Are You Ready? How to Prepare Global Employees for International Crises
Few things are likely to make an international HR manager panic more than a potential global pandemic, similar to the recent Ebola
Few things are likely to make an international HR manager panic more than a potential global pandemic, similar to the recent Ebola outbreak. Why? According to a recent article in International HR Advisor, half of multinational organizations have no plan in place for handling a pandemic.
Even if you’re part of the 50 percent who does have a plan, you still may be concerned. Many of the surveyed noted that although they knew of a plan, they had no idea what it entailed or if pandemic scenarios were even covered.
Here are some thoughts on the topic worth considering:
Include other departments in your planning: As you begin developing a plan, you should include, at the least, your business continuity team and communications department. Your business continuity’s main goal is to ensure your business’ critical functions in the event of a crisis. Your communications department should have a crisis communication manual outlining how information will be relayed internally and externally during a crisis. Regardless of who takes the lead in this conversation, including these departments will give you a broader planning perspective, and limit any redundancies down the road.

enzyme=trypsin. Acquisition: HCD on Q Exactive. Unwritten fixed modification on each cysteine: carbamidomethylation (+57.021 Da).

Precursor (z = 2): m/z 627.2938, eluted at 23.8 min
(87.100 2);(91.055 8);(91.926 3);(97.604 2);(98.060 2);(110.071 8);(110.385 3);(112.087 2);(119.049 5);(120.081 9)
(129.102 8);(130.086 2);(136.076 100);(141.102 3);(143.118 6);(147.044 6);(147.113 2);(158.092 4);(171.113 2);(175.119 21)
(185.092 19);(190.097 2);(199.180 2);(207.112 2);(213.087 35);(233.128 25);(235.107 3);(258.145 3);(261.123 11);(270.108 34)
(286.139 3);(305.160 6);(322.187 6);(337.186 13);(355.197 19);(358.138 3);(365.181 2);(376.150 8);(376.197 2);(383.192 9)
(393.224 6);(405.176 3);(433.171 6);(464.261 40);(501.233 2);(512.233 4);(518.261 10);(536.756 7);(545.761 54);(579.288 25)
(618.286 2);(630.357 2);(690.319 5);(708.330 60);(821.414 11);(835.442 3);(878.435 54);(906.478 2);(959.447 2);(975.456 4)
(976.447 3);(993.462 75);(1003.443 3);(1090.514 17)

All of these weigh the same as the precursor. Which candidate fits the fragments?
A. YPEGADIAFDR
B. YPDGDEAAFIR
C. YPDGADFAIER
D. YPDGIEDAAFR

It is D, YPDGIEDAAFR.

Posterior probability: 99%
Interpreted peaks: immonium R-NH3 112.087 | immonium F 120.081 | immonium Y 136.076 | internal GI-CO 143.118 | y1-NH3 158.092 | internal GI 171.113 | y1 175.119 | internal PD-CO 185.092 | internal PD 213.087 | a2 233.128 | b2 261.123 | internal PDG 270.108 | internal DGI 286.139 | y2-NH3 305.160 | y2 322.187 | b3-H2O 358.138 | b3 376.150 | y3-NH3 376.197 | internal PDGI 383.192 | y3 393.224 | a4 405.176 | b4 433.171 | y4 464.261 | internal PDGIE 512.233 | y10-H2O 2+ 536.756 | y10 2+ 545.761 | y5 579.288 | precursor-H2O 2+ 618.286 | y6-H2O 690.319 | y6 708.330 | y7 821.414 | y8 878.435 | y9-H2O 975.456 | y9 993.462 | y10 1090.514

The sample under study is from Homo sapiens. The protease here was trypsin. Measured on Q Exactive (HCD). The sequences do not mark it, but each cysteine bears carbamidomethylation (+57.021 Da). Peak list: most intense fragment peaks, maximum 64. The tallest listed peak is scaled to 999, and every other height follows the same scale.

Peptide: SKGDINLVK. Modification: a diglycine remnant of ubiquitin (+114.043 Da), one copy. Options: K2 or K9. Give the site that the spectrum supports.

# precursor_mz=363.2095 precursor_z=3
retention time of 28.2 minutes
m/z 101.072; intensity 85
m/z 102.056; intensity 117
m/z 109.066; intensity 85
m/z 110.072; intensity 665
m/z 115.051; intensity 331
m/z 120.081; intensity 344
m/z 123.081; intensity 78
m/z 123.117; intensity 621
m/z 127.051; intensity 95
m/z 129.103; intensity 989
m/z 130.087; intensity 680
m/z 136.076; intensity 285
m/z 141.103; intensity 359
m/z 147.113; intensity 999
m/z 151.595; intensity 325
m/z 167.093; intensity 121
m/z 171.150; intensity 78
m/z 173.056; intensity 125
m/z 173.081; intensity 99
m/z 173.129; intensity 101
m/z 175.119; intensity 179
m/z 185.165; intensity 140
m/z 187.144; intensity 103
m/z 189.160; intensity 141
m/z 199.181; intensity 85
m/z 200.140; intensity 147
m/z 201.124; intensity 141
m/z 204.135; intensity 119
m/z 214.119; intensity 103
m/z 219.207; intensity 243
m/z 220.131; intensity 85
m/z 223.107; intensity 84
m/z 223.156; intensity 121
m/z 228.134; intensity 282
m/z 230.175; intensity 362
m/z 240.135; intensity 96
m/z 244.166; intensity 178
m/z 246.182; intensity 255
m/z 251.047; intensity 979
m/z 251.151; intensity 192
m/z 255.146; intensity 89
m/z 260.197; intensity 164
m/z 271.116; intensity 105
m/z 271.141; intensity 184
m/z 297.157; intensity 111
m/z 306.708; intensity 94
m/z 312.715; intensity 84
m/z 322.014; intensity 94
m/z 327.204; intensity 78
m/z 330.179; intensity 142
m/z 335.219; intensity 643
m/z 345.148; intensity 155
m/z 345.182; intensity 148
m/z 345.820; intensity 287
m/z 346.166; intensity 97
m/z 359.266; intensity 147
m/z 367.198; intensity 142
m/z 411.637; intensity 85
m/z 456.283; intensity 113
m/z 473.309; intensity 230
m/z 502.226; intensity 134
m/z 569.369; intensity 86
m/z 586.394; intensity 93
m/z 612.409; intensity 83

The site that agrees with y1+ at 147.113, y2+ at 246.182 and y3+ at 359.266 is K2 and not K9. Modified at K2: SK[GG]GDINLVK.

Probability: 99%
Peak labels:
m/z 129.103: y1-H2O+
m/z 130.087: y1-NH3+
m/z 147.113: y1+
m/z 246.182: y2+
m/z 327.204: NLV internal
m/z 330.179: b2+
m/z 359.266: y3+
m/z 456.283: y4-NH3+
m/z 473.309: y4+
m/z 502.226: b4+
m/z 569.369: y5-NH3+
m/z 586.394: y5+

Practice makes perfect: As we mentioned before, many HR professionals whose company did have a plan were unaware of its specifics. Once a pandemic crisis is underway is not the time to get up to speed on how to handle it. Be sure to review the different protocols on an annual basis, making sure both your HR staff and your international employees know what to do should a pandemic or other global crisis occur.
Don’t forget the people: Whether they are on a temporary assignment or a full-fledged expat, your international employees are people, and their safety must come before “business decisions.” Do you make protective gear such as masks available? Do they have the capability to work remotely if necessary? What’s your policy on repatriating expats should the situation take a severe turn? Answering these questions will require time and financial resources, but it will help ensure your employees’ – and their family’s – safety, which you cannot afford to neglect.
International transferees and expats can be a tremendous resource for global businesses, but as recent events have shown, there needs to be plans in place to ensure their protection should things go wrong. Often, the disrupting effects from pandemics and other global crises spread because people and organizations are caught off guard. Take some time and review your policies – or develop them if they don’t exist – to keep your business and its people moving forward, no matter what comes your way.